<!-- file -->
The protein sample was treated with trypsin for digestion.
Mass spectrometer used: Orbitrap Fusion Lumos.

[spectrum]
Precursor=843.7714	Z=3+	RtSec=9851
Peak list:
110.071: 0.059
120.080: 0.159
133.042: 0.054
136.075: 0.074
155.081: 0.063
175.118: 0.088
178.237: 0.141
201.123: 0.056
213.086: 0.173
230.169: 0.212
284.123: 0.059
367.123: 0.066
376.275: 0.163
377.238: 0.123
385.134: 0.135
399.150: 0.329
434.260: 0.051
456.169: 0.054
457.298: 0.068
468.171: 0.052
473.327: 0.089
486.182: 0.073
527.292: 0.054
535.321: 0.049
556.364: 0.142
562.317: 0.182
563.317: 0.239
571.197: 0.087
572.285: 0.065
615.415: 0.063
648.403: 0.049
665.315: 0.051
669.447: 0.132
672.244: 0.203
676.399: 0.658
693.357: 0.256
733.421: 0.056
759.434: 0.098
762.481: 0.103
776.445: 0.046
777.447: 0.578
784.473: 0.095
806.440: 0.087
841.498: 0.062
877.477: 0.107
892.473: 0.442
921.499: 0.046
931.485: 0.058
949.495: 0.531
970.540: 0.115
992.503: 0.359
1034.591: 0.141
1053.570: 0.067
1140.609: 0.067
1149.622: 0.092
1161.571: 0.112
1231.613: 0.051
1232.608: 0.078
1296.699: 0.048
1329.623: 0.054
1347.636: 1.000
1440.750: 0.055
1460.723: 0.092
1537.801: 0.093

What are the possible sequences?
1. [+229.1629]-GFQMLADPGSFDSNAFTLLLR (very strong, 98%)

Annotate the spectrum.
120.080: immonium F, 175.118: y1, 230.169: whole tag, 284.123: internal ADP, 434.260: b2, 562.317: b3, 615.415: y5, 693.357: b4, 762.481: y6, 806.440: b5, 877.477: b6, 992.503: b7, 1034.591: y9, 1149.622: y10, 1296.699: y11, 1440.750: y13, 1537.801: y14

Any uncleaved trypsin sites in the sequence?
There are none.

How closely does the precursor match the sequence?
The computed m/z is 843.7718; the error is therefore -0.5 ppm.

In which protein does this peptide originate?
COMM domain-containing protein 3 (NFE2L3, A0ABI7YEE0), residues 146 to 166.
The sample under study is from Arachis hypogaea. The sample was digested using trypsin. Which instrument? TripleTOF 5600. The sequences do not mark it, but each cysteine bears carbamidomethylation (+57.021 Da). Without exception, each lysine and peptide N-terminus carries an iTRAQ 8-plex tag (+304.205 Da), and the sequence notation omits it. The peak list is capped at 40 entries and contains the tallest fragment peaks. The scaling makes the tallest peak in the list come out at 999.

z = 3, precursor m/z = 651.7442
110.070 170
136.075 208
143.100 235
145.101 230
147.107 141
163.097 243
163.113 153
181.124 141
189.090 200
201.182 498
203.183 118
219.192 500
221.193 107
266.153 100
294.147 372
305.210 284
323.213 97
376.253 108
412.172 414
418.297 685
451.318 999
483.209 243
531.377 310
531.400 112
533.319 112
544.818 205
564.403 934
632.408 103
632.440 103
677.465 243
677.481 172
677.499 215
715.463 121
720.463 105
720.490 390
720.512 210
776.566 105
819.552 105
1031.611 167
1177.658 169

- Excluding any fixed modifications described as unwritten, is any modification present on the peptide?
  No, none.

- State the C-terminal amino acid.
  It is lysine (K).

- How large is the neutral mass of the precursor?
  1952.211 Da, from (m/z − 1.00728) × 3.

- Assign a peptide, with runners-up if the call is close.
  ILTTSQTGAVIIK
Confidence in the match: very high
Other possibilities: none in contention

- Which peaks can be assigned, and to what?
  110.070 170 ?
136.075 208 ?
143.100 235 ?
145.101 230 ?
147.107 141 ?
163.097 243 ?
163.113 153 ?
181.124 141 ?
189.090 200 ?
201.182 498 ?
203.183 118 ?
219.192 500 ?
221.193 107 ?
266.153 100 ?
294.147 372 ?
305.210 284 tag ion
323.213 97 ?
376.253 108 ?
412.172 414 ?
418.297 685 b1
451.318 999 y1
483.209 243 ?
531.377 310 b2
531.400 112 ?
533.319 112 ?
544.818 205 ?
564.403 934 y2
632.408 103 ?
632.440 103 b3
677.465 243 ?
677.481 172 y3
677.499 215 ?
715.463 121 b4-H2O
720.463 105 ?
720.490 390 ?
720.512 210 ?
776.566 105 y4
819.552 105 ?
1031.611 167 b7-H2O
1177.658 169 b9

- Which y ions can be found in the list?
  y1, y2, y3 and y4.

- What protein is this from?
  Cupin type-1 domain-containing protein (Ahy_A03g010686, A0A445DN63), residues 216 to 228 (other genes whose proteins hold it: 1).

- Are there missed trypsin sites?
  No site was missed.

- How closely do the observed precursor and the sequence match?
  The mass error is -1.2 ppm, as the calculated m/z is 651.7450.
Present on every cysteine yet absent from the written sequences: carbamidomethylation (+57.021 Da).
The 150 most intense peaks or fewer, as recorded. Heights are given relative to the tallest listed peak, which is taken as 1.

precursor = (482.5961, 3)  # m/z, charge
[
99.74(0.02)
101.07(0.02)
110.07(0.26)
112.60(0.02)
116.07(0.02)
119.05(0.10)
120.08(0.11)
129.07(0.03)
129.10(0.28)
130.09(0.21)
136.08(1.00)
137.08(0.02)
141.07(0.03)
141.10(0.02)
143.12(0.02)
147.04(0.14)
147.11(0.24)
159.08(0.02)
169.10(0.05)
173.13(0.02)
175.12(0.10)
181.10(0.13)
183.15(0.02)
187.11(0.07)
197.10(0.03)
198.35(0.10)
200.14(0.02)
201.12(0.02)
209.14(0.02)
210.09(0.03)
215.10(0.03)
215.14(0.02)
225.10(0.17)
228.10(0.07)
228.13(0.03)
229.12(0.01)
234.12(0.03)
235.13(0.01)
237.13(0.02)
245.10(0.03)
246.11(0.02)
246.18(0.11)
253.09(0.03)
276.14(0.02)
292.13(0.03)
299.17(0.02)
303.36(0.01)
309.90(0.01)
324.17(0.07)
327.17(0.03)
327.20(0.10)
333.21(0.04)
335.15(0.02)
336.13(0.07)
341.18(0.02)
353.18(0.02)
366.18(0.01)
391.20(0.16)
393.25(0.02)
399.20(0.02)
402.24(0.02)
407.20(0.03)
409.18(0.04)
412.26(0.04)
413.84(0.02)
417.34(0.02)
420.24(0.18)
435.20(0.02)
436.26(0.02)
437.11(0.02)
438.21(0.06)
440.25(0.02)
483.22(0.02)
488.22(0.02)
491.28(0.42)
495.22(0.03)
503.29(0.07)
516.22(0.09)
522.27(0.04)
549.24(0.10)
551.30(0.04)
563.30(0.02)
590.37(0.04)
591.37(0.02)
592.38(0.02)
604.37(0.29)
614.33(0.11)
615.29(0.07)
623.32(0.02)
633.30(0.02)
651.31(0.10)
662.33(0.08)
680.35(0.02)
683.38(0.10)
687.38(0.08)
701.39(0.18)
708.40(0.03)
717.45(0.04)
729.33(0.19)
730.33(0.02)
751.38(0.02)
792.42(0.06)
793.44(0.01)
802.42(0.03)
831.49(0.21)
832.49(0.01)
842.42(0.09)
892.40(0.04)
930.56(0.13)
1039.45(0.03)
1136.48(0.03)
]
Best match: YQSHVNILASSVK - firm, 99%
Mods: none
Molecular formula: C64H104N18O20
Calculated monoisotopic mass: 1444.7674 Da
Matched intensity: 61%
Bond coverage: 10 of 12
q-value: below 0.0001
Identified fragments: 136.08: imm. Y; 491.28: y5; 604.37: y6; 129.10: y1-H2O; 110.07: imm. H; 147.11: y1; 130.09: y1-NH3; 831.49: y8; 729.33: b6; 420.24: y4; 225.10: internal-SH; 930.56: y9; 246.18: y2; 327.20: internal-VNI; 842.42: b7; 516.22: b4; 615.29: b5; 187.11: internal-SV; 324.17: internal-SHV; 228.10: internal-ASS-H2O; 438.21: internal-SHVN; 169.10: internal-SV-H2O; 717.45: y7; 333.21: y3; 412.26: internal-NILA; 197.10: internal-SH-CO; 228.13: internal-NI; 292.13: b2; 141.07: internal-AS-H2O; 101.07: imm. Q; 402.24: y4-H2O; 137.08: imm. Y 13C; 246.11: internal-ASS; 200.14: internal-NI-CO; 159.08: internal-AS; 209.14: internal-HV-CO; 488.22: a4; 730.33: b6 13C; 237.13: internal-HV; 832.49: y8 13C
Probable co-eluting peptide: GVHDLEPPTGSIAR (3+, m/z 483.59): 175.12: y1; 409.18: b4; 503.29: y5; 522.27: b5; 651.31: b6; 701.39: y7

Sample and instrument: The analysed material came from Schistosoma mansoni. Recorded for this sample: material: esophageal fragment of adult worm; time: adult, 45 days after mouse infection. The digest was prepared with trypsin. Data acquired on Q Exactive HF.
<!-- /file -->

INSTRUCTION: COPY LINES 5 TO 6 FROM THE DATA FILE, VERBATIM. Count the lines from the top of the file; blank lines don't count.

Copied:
Peak list:
110.071: 0.059